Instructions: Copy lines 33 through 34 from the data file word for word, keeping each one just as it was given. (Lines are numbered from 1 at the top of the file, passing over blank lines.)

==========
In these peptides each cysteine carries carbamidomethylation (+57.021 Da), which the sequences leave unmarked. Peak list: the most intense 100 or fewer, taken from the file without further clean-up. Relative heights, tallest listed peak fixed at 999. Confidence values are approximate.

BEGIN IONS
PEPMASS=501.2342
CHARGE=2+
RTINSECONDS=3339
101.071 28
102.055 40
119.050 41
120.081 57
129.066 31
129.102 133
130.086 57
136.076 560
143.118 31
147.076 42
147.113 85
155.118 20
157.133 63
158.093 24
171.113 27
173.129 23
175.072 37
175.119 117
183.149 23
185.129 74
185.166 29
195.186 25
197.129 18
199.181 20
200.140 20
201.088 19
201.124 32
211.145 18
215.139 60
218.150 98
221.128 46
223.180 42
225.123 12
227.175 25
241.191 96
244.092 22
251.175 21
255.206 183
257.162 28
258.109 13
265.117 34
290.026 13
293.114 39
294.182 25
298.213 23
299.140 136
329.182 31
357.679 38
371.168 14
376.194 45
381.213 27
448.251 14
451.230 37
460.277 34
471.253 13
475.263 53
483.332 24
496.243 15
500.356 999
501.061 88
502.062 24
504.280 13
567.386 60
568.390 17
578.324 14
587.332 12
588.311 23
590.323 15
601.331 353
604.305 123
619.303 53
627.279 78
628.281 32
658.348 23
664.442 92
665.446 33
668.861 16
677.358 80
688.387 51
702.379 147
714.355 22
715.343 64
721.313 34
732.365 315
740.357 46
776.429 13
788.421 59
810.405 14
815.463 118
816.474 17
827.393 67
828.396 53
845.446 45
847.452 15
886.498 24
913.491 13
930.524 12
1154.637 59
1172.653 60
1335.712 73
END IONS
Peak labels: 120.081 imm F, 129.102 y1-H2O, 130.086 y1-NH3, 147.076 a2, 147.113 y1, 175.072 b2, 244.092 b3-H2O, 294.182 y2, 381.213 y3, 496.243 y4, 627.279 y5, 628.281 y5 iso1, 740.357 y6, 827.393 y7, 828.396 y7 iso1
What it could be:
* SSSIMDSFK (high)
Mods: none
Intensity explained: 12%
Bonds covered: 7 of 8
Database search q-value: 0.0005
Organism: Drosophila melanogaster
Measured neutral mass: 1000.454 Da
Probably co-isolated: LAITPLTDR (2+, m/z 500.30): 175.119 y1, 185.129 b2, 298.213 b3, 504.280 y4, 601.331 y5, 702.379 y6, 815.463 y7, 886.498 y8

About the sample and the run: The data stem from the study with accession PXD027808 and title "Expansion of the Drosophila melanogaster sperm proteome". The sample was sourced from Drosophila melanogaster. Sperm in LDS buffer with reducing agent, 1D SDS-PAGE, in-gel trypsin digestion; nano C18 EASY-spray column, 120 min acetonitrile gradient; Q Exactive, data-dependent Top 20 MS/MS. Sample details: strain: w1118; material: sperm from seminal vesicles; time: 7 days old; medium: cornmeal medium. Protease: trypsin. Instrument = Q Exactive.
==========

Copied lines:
211.145 18
215.139 60